I just thought you might find that rather sad story interesting.

User avatar
naturligfunktion
Veteran Wiggler
Posts: 684
Joined: Fri Sep 07, 2018 9:07 am
Location: Sweden
Contact:

Post by naturligfunktion » Thu Jun 27, 2019 6:51 am

Dr. Sketch-n-Etch That was a fantastic song, many thanks!
A new track for your enjoyment

calaveras
Super Deluxe Wiggler
Posts: 3495
Joined: Sun Dec 21, 2014 2:02 pm

Post by calaveras » Fri Jun 28, 2019 1:12 pm

One of the approaches that I've utilized a lot is to brainstorm an idea on some machines. Usually a drum machine and some kind of melody robot. Like the X0Xbox, Analog 4 or a synth with it's own sequencer like the OB6.
The beat I will hear in my head, but the melody I often arrive at by trail and error. Or by taking a conventional melodic motif like 12 bar blues, and mangling it. (12 bar blues in thirds and 6ths instead of 4ths and 5ths, 3 beats per measure).


From there I record the result into a DAW, while playing over it on a stringed instrument, synth or percussion.

Then I do kind of a destructive composition process. Where I chop up the recording, throw away clunkers or just repetitive long stretches. Try and make an arrangement that builds or at least goes from point A to B.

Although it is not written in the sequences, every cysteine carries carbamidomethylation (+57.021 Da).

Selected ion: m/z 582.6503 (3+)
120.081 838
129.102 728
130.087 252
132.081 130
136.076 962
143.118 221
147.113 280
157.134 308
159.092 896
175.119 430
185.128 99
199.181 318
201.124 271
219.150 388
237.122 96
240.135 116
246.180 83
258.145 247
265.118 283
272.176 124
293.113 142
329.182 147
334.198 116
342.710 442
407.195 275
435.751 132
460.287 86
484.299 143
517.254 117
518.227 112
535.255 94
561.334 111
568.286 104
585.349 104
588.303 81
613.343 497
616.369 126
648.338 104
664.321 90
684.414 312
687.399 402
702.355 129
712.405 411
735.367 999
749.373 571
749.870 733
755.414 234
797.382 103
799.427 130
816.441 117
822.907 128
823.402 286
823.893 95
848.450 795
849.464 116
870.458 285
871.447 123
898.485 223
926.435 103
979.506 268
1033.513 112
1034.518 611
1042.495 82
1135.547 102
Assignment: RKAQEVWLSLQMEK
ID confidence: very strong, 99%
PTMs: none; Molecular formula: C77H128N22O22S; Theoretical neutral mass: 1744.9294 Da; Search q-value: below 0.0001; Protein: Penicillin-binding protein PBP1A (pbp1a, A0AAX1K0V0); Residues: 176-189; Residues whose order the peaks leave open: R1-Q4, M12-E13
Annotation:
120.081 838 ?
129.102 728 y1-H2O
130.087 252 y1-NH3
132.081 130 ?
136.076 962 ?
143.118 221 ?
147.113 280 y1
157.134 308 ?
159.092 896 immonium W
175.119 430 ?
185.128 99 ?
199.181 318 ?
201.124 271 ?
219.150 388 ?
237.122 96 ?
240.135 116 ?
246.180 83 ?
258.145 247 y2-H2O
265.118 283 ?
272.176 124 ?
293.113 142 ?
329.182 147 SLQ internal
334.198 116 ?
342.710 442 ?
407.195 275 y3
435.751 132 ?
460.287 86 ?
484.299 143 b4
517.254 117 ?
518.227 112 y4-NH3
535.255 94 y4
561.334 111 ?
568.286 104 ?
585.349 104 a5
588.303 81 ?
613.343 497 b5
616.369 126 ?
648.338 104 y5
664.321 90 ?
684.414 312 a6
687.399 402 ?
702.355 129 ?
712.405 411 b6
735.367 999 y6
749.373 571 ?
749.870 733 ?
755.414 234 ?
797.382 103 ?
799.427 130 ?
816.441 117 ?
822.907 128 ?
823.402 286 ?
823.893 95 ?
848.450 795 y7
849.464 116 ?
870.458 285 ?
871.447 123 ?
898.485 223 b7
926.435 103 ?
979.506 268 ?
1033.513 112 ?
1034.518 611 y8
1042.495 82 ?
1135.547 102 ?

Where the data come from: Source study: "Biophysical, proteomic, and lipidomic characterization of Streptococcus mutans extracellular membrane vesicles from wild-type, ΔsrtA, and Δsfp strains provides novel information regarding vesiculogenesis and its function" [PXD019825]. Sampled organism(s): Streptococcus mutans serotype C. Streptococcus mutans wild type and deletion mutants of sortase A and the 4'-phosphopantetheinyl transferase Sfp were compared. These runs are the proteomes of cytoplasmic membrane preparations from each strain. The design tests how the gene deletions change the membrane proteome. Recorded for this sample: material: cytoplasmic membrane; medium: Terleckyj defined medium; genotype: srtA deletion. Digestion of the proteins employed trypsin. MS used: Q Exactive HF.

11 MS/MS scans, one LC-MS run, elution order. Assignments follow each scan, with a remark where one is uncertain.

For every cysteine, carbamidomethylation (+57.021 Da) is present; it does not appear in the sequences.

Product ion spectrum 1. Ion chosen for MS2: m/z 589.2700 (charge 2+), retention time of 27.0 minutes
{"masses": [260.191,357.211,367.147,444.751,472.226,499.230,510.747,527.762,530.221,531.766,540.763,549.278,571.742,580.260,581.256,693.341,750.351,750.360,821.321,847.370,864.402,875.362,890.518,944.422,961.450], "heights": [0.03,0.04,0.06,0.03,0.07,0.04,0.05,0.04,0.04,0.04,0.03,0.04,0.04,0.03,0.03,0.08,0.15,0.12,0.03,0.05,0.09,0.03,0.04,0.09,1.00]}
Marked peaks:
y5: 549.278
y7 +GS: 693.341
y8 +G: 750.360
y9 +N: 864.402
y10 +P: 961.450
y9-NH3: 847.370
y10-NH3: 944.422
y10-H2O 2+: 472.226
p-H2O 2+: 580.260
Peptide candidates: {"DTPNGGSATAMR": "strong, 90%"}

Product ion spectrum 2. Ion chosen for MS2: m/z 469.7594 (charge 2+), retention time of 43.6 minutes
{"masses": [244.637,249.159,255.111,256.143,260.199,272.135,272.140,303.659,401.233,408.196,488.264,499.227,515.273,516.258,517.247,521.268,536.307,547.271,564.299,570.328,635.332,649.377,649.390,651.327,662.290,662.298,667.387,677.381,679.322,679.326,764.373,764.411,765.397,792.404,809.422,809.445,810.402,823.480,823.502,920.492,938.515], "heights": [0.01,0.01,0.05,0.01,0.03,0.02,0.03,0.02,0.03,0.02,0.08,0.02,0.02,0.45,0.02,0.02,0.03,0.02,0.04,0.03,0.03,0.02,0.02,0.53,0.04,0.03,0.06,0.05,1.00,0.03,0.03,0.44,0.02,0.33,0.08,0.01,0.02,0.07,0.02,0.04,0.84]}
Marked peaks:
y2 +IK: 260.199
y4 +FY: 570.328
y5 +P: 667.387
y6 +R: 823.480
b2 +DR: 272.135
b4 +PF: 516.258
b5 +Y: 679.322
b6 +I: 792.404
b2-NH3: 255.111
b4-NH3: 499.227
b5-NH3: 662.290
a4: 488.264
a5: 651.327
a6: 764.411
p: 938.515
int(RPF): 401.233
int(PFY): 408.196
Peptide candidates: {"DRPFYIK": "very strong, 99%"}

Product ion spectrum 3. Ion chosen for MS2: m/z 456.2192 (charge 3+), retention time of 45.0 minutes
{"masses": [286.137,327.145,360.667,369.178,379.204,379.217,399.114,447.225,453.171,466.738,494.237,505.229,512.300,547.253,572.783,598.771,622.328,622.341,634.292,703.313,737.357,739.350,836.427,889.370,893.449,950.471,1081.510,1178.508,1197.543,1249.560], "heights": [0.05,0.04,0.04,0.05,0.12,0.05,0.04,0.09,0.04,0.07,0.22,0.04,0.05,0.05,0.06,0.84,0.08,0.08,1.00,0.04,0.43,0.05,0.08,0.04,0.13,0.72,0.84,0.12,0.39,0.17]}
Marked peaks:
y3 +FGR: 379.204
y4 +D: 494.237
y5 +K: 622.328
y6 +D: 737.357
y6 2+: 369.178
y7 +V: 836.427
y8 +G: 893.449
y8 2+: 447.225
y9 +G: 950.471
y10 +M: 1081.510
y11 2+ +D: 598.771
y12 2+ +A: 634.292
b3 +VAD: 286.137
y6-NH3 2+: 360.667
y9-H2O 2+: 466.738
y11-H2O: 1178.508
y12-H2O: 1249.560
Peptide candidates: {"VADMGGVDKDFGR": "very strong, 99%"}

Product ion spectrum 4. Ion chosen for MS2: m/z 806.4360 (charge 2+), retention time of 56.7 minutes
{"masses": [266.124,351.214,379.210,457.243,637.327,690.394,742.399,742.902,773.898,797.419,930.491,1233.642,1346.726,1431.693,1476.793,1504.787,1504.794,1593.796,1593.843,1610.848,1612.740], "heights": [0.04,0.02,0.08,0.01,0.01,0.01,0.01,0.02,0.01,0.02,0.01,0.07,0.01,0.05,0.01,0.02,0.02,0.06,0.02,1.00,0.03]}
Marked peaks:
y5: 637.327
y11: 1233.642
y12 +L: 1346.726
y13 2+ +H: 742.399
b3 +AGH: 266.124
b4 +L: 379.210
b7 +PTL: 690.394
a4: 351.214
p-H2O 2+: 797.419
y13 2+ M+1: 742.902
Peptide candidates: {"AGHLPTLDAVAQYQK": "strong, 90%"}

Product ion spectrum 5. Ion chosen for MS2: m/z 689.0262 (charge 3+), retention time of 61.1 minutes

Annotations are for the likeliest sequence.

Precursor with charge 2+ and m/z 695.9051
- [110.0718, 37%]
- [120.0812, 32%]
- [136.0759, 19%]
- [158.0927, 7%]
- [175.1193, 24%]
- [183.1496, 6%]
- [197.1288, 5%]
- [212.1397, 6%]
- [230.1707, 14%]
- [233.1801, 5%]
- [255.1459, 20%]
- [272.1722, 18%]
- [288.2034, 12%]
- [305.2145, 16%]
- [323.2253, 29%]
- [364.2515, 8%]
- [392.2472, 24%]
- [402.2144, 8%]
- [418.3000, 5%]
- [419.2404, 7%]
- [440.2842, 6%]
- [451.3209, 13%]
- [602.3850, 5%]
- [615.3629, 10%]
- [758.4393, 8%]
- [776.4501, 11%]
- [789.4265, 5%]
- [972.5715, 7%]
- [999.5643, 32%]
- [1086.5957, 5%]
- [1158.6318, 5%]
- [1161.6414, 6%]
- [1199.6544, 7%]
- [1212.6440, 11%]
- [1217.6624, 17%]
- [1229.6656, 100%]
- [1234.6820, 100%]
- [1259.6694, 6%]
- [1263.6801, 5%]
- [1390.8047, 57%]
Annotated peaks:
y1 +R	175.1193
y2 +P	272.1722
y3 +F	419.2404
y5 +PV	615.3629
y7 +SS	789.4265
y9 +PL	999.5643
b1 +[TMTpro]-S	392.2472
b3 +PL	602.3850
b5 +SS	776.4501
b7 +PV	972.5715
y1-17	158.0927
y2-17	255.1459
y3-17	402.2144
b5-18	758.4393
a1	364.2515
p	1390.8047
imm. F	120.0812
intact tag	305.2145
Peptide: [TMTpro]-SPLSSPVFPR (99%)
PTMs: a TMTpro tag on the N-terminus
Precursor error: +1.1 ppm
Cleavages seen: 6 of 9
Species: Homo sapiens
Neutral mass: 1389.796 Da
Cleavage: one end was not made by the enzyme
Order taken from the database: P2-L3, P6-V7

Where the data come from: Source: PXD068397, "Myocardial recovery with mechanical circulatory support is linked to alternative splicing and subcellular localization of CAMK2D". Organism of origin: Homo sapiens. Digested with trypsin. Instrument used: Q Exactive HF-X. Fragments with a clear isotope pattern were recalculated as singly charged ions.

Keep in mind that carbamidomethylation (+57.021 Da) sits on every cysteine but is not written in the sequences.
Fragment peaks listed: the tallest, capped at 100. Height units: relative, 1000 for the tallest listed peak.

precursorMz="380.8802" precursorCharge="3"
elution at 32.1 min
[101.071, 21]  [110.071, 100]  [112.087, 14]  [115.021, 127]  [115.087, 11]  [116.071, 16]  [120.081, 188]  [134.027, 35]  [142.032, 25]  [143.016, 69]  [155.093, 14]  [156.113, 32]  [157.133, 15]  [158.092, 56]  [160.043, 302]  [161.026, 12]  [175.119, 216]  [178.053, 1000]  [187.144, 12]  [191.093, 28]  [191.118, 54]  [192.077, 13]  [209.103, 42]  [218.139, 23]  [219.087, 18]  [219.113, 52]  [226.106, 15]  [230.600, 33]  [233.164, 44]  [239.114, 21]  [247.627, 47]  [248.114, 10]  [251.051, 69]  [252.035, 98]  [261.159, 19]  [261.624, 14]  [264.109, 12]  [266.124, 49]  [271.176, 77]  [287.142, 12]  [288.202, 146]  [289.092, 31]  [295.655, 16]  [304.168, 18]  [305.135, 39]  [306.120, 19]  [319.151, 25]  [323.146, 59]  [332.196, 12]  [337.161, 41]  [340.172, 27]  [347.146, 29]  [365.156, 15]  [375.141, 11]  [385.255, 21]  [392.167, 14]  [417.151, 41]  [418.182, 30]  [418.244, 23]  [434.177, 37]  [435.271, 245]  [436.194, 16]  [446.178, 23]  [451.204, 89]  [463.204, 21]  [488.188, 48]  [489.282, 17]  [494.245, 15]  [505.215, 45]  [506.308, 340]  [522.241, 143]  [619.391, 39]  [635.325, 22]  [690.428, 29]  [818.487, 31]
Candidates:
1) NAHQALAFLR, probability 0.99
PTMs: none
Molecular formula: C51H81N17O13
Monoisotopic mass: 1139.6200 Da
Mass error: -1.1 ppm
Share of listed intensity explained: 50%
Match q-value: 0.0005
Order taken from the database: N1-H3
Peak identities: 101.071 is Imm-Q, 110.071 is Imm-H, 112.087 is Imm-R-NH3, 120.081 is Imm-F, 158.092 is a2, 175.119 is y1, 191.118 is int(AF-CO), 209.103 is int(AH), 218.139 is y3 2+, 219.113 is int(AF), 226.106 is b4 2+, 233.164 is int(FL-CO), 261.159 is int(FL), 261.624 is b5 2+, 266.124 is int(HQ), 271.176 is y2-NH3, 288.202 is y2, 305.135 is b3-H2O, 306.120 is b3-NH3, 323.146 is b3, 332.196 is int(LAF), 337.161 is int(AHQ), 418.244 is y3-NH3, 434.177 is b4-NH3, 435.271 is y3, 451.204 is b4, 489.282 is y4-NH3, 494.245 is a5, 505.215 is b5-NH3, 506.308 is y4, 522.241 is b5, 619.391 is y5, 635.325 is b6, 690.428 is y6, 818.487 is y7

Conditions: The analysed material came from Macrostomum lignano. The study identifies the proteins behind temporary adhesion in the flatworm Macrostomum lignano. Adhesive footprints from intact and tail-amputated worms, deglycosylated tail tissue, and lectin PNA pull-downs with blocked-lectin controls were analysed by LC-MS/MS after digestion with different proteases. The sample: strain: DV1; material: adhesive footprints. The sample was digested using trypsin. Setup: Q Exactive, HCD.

Then I get stuck for a week or a month. Trying to hear what it needs next. A fuzzy bass? Maybe a contrapuntal synth?

I'm really big on intuitive process as opposed to logic or method. I don't like when I produce stuff that sounds to hackneyed or formulaic. I want it to tumble out of my subconscious, not be drawn on a line.

User avatar
Dr. Sketch-n-Etch
Super Deluxe Wiggler
Posts: 7922
Joined: Thu Jan 21, 2010 1:46 pm
Location: Vancouver, BC, Canada

Post by Dr. Sketch-n-Etch » Thu Jul 11, 2019 1:05 pm

naturligfunktion wrote:Dr. Sketch-n-Etch That was a fantastic song, many thanks!
Glad you liked it! Spread the word.

Now, as far as the OP is concerned, I would suggest listening to Morton Feldman. Try something like "Piano and String Quartet" from 1985. This is what completely intuitive composition sounds like. It requires intense concentration and doesn't rely on any systems or mechanisms. This stuff is inspiring me to try my hand at composing.

[video][/video]
Composting the drones will ensure the survival of the elite.

User avatar
thevegasnerve
Super Deluxe Wiggler
Posts: 1139
Joined: Wed Jun 06, 2012 8:02 pm
Location: Colorado, USA
Contact:

Post by thevegasnerve » Thu Jul 11, 2019 1:17 pm

calaveras wrote:
I'm really big on intuitive process as opposed to logic or method. I don't like when I produce stuff that sounds to hackneyed or formulaic. I want it to tumble out of my subconscious, not be drawn on a line.